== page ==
Forestry Friday: Why Bees Need Forests Too

April 7, 2023
A bee in pollen on a flower.

A trout lily mining bee. (Photo: Nevin Cullen 2022)

Did you know that our forests provide important habitat for bees and other pollinators?  At a recent forestry meeting, Forest Society foresters learned all about this topic from Kass Urban-Mead of the Xerces Society.   While we often think of bees as only utilizing flowers in our gardens or fields, our forests provide critical habitat features to these important pollinators. 

A new study estimates that one-third of our native bees in the northeast are forest specialists, taking advantage of the nectar and pollen produced by trees and spring ephemerals in the forest understory.  Another third are specialists to open habitats such as fields and meadows, and the final third are generalists, using both types of habitat. 

Spring Beauty mining bee (Andrena erigeniae) on spring beauty flower.
A Spring Beauty mining bee (Andrena erigeniae) on a spring beauty flower in Vermont. (Photo: Emily May)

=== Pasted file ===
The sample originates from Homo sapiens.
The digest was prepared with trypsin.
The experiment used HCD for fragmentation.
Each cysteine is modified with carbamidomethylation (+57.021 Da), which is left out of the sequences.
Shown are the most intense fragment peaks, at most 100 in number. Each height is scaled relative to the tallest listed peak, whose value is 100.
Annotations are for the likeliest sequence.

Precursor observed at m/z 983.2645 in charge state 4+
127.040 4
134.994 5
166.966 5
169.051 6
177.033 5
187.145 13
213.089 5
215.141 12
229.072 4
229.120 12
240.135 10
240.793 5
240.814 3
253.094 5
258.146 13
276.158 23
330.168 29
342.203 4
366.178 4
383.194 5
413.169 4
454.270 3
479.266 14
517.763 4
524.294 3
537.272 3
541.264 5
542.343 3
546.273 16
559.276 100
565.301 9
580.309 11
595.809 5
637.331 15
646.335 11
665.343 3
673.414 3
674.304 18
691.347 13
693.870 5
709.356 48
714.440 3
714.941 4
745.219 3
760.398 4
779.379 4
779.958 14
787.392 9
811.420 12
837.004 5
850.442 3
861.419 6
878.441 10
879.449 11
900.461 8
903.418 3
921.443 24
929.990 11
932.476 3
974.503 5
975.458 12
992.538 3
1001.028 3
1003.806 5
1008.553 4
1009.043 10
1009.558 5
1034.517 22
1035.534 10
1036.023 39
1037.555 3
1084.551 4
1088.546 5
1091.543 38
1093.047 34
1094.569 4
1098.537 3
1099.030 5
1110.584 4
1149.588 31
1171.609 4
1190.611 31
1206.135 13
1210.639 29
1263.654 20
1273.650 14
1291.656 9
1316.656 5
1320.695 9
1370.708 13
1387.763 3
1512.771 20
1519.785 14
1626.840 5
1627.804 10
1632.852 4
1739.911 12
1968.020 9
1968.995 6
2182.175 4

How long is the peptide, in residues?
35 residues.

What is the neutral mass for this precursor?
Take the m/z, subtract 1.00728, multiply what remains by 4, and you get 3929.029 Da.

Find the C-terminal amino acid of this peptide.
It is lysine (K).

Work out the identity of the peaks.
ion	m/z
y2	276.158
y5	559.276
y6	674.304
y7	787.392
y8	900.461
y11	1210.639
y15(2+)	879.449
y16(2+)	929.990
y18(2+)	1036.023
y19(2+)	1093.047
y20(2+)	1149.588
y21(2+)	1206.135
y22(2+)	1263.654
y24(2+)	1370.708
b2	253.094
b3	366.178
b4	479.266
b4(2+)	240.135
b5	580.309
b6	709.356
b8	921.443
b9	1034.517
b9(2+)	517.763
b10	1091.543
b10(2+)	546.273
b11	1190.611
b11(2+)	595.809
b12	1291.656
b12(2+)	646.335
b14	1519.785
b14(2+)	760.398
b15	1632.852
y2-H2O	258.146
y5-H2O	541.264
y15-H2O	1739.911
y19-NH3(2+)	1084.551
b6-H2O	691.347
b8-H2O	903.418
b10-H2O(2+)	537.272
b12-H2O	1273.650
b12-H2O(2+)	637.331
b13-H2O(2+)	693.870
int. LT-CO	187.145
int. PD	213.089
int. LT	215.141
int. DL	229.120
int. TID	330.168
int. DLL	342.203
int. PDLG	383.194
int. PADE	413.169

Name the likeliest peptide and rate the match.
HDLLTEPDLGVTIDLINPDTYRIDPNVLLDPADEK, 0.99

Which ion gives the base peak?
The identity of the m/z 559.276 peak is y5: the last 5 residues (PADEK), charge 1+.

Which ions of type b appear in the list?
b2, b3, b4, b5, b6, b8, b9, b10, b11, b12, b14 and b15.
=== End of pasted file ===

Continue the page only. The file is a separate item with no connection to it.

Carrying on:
Did you know that there are nearly 4,000 species of native bees in North America and over 20,000 species worldwide? Bumble bees are probably our most well-known social native bee, and some will overwinter and nest in leaf litter on forest floors, as well as collect forest pollen.

Most native species are solitary bees, where only a single female bee takes care of a nest, and is only active for only 4-6 weeks each year. Solitary bees emerge as adults, create a nest (commonly in cavities, soil, or dead wood), and must collect enough pollen to feed the next generation of bees in the few weeks before they die. They lay eggs on the pollen they collect, which hatch, eat the pollen, and then overwinter (often as pupae).

A bee (Andrena distans) on cranesbill flower.
Andrena distans on cranesbill. (Photo: Heather Holm)
Many species have only one generation each year, so the offspring won’t emerge until the same time the next year.  Many of our forest-associated species are active in spring, when canopy trees are blooming and light can easily reach the forest floor.

Because solitary bees have short flight periods, they sometimes specialize on plants that bloom during their adult lives. Many forest-associated solitary bees are active in spring and specialize on spring ephemeral flowers.  For example, the trout-lily mining bee almost exclusively feeds its young on trout lily pollen!

Sustainable management of our forests for health and diversity can benefit many species of wildlife, including bees and other pollinators!